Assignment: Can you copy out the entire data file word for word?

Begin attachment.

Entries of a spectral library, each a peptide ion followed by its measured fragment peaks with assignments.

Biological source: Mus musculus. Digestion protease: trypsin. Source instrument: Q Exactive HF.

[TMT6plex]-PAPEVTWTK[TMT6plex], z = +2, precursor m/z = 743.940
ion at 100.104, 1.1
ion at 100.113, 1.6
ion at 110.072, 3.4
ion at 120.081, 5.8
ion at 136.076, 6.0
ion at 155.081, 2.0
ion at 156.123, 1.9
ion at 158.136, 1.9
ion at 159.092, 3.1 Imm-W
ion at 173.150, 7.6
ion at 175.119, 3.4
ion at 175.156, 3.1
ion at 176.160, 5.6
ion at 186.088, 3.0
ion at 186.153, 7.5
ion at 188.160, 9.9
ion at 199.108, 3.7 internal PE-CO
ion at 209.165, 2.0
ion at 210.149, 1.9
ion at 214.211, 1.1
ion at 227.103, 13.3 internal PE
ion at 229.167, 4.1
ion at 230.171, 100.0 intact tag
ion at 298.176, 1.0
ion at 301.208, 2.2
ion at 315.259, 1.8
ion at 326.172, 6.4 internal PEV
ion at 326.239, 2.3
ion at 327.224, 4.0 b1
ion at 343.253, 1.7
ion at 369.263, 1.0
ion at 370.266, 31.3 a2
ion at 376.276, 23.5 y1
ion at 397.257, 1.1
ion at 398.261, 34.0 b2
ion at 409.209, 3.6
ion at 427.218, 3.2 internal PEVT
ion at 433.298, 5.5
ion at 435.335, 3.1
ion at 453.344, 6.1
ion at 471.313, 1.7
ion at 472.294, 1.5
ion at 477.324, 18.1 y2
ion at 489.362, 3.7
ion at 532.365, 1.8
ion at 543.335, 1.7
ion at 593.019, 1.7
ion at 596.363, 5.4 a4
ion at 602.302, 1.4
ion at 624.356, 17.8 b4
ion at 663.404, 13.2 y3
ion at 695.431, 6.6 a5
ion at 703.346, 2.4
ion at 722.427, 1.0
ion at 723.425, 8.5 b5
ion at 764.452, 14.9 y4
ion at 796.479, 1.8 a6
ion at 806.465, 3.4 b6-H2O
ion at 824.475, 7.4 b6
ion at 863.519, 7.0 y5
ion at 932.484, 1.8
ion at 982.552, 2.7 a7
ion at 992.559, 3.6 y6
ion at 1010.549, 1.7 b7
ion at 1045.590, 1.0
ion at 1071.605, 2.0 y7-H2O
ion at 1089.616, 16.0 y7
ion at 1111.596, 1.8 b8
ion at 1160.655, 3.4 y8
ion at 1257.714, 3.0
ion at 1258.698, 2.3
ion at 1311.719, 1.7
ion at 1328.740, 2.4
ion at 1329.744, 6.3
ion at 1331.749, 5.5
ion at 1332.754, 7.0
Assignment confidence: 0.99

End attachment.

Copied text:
Entries of a spectral library, each a peptide ion followed by its measured fragment peaks with assignments.

Biological source: Mus musculus. Digestion protease: trypsin. Source instrument: Q Exactive HF.

[TMT6plex]-PAPEVTWTK[TMT6plex], z = +2, precursor m/z = 743.940
ion at 100.104, 1.1
ion at 100.113, 1.6
ion at 110.072, 3.4
ion at 120.081, 5.8
ion at 136.076, 6.0
ion at 155.081, 2.0
ion at 156.123, 1.9
ion at 158.136, 1.9
ion at 159.092, 3.1 Imm-W
ion at 173.150, 7.6
ion at 175.119, 3.4
ion at 175.156, 3.1
ion at 176.160, 5.6
ion at 186.088, 3.0
ion at 186.153, 7.5
ion at 188.160, 9.9
ion at 199.108, 3.7 internal PE-CO
ion at 209.165, 2.0
ion at 210.149, 1.9
ion at 214.211, 1.1
ion at 227.103, 13.3 internal PE
ion at 229.167, 4.1
ion at 230.171, 100.0 intact tag
ion at 298.176, 1.0
ion at 301.208, 2.2
ion at 315.259, 1.8
ion at 326.172, 6.4 internal PEV
ion at 326.239, 2.3
ion at 327.224, 4.0 b1
ion at 343.253, 1.7
ion at 369.263, 1.0
ion at 370.266, 31.3 a2
ion at 376.276, 23.5 y1
ion at 397.257, 1.1
ion at 398.261, 34.0 b2
ion at 409.209, 3.6
ion at 427.218, 3.2 internal PEVT
ion at 433.298, 5.5
ion at 435.335, 3.1
ion at 453.344, 6.1
ion at 471.313, 1.7
ion at 472.294, 1.5
ion at 477.324, 18.1 y2
ion at 489.362, 3.7
ion at 532.365, 1.8
ion at 543.335, 1.7
ion at 593.019, 1.7
ion at 596.363, 5.4 a4
ion at 602.302, 1.4
ion at 624.356, 17.8 b4
ion at 663.404, 13.2 y3
ion at 695.431, 6.6 a5
ion at 703.346, 2.4
ion at 722.427, 1.0
ion at 723.425, 8.5 b5
ion at 764.452, 14.9 y4
ion at 796.479, 1.8 a6
ion at 806.465, 3.4 b6-H2O
ion at 824.475, 7.4 b6
ion at 863.519, 7.0 y5
ion at 932.484, 1.8
ion at 982.552, 2.7 a7
ion at 992.559, 3.6 y6
ion at 1010.549, 1.7 b7
ion at 1045.590, 1.0
ion at 1071.605, 2.0 y7-H2O
ion at 1089.616, 16.0 y7
ion at 1111.596, 1.8 b8
ion at 1160.655, 3.4 y8
ion at 1257.714, 3.0
ion at 1258.698, 2.3
ion at 1311.719, 1.7
ion at 1328.740, 2.4
ion at 1329.744, 6.3
ion at 1331.749, 5.5
ion at 1332.754, 7.0
Assignment confidence: 0.99